Branding: The Real Deal or Fancy Packaging?

My kids received Kindle tablets for Christmas. Santa thought the devices might lead to more reading but so far, the kids have been trying
SPLogosout game after game (thankfully, only free ones so far). One game they like has you guess the name of a company from a partial image of its logo. That got me thinking about what makes a brand strong and recognizable even if a consumer never buys the product or service behind the logo.

I got my first lesson in effective parking branding in Portland, Ore., in the early ‘90s, when the Smart Park brand was created for the city’s public parking system. The brand was clean, bold, and simple, and accompanied by spokesperson Les Park, who was at your service. Most importantly, the brand conveyed friendliness, safety, and economy–exactly the attributes to overcome negative perceptions about downtown parking as being impersonal, unsafe, and expensive.

More recently, my company, Standard Parking, began the process of rebranding itself following its merger with Central Parking. Please forgive the unintended company plug, but it’s rare to be in a position to describe what goes into developing a company brand. I’m sharing some details in the hope that readers find the information useful.

Standard Parking Corporation changed its corporate name to SP Plus Corporation (though for the time being the company will continue to conduct its parking operations under its legacy brands). The visual centerpiece of the rebranding effort is a new SP+ logo that is fresh, colorful, and bold. Its elements preserve a connection with the legacy brands (SP in recognition of Standard Parking and a “+” symbol in Central Parking’s legacy gold color). The “+” highlights that the company is about more than just parking, having evolved into a team of operations specialists who link innovation with market-based expertise in parking, transportation, facility maintenance, event logistics, and security services. The company’s new commitment statement, “Innovation In Operation,” signifies a promise to apply innovative thinking in everything the company does.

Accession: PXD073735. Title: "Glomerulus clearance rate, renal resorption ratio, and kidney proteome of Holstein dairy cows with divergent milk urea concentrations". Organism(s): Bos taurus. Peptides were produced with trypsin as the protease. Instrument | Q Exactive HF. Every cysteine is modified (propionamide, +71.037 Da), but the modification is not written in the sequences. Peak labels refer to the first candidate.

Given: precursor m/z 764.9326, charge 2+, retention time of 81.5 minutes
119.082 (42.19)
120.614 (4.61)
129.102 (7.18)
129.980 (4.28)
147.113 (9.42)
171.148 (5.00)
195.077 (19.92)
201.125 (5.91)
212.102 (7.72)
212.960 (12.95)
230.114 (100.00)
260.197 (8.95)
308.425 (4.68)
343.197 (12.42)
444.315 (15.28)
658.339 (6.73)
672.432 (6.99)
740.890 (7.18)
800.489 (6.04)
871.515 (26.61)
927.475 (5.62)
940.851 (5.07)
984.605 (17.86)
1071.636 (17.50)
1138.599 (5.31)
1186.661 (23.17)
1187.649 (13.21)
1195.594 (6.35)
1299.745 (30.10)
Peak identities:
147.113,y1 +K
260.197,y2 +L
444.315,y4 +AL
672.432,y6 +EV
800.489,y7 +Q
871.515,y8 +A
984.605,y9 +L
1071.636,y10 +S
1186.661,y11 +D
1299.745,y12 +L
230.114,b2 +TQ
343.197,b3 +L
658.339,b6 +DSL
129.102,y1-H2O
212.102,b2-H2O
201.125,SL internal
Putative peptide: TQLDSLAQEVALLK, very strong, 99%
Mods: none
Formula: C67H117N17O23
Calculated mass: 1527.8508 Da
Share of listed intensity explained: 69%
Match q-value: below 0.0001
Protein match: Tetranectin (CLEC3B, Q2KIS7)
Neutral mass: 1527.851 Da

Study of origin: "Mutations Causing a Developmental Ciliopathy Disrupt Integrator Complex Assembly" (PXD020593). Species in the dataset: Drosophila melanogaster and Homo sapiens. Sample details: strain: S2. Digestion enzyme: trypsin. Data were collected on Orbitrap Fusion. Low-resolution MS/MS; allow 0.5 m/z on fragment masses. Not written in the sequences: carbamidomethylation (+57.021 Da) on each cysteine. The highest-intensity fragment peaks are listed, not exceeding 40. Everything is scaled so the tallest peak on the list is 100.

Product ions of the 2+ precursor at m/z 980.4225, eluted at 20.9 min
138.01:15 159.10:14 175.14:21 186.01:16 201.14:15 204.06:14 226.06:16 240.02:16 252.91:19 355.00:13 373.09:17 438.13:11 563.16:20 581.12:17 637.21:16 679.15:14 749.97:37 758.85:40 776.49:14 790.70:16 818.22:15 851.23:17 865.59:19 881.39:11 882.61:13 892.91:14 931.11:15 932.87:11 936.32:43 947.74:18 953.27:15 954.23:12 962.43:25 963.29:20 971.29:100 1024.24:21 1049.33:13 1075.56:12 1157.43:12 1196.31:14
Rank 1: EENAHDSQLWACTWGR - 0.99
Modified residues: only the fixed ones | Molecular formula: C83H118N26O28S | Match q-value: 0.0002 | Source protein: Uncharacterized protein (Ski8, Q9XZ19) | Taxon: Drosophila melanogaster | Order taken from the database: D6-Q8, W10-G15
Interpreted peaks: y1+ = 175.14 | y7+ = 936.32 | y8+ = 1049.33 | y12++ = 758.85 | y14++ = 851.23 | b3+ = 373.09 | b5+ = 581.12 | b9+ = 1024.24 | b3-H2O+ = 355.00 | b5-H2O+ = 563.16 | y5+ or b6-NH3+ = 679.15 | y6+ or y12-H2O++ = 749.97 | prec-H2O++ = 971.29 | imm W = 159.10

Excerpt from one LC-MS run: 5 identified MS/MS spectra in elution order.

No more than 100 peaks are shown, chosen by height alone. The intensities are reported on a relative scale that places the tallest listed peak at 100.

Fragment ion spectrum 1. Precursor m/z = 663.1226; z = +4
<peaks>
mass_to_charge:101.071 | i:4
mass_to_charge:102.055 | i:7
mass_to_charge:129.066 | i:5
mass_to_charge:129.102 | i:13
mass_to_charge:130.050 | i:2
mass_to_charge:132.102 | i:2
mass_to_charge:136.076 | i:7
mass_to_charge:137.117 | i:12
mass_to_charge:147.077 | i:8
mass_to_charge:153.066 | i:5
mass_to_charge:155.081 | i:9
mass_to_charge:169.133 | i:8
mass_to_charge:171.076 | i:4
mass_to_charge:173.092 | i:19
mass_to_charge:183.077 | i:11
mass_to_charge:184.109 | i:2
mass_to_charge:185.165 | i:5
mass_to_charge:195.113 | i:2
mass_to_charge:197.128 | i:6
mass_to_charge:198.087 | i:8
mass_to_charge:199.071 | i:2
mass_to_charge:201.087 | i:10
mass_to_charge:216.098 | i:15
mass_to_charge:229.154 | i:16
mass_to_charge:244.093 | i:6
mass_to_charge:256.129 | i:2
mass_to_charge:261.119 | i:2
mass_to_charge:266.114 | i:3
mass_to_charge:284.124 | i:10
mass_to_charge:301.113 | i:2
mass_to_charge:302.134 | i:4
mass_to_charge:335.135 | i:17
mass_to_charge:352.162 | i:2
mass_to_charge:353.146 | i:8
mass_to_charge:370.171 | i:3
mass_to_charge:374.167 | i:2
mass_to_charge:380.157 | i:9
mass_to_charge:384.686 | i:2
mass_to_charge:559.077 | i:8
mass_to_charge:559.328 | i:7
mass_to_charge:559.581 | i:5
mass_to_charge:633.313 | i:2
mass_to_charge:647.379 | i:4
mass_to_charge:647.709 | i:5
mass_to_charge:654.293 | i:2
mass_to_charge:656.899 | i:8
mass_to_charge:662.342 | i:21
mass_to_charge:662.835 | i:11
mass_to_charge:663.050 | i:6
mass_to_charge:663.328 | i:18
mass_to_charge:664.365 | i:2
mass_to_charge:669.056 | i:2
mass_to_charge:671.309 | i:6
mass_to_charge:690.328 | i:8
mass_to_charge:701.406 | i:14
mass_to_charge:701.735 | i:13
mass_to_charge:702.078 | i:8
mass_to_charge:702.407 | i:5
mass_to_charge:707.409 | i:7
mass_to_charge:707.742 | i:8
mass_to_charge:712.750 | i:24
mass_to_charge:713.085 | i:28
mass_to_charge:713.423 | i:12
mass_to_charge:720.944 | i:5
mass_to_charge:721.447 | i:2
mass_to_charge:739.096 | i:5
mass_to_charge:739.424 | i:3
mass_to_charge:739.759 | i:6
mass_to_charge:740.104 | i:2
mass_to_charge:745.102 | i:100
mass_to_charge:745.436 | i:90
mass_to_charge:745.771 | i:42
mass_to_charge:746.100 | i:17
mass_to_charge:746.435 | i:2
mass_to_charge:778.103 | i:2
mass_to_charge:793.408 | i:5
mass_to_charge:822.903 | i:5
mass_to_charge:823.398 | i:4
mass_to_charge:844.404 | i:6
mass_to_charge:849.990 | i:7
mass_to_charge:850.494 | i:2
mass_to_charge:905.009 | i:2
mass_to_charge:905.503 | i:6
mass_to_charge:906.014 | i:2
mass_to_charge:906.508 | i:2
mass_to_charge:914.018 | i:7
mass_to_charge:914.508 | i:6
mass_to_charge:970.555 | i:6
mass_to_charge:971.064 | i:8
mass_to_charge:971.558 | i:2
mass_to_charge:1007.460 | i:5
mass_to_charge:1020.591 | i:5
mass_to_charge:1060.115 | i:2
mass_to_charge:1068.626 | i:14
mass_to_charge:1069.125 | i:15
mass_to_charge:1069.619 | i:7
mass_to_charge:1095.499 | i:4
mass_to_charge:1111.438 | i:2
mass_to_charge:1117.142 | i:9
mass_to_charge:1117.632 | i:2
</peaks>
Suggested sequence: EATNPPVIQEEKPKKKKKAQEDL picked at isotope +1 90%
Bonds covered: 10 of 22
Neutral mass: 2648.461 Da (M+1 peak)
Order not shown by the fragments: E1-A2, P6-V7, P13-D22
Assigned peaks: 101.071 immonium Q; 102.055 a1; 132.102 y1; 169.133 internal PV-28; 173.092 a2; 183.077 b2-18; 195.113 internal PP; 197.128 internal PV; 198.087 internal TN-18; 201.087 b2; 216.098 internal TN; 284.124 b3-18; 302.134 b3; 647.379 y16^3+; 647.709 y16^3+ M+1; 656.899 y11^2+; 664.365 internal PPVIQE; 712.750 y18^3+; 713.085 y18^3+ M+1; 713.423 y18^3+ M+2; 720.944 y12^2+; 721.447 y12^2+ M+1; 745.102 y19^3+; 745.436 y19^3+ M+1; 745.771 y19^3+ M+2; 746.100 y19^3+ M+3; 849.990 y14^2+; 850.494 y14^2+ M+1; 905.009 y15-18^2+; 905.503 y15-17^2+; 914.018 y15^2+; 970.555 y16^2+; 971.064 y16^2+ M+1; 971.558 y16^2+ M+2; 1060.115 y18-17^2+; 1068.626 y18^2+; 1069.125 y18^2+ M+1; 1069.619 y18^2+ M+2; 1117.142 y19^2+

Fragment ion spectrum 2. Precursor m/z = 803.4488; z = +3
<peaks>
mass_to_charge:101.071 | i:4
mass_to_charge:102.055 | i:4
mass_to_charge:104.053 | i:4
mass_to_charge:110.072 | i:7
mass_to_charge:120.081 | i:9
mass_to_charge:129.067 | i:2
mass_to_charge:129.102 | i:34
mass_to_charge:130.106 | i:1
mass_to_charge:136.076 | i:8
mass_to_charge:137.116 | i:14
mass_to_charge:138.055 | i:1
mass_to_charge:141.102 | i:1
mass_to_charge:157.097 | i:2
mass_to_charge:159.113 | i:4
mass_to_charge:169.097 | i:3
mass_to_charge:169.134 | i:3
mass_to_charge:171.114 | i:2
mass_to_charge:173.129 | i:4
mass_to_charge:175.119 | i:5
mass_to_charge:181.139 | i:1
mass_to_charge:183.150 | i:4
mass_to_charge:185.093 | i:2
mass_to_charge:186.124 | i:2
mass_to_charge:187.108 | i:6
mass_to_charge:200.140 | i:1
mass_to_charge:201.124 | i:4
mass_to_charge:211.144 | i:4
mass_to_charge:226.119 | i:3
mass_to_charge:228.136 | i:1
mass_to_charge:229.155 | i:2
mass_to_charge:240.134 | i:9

There’s much more to an effective brand than a fancy logo. In order for a brand to stick, it must convey and deliver on its value proposition. Otherwise, it’s just slick packaging and empty promises.

 

About Casey Jones, CAPP

Casey Jones, CAPP is vice president of institutional services at SP Plus. He is IPI’s immediate past chair and serves on the IPI Advisory Council, IPI Scholars/Fellows Task Force, and the Professional Development Task Force.

Comments

  1. Anne Guest says:

    Well said Casey!
    Makes total sense and it looks good too!
    Happy New Year!
    ag

  2. Wanda Brown says:

    This is so true what you are stating and it is not just true for vendor companies but for service deliverables. In a hospital setting, it is critical to patient satisfaction that what we we claim (in our branding) is the reality of the patient when accessing services. I guess what I am saying is that not only can a product have a brand but service can also be a brand as you’ve stated. For instance your blog made me think of my favorite past time of visiting Starbucks. it is my expectation that every time I get my signature drink at Starbucks that my drink taste the same no matter which location I visit. And guess what – it does! So, I really don’t pay attention as much to the Starbucks’ logo, but more to looking forward to the same familiar taste. I guess in conclusion it is both – product and service. I guess this is why we look forward to our vendor products at the conferences – familiar logo, familiar service.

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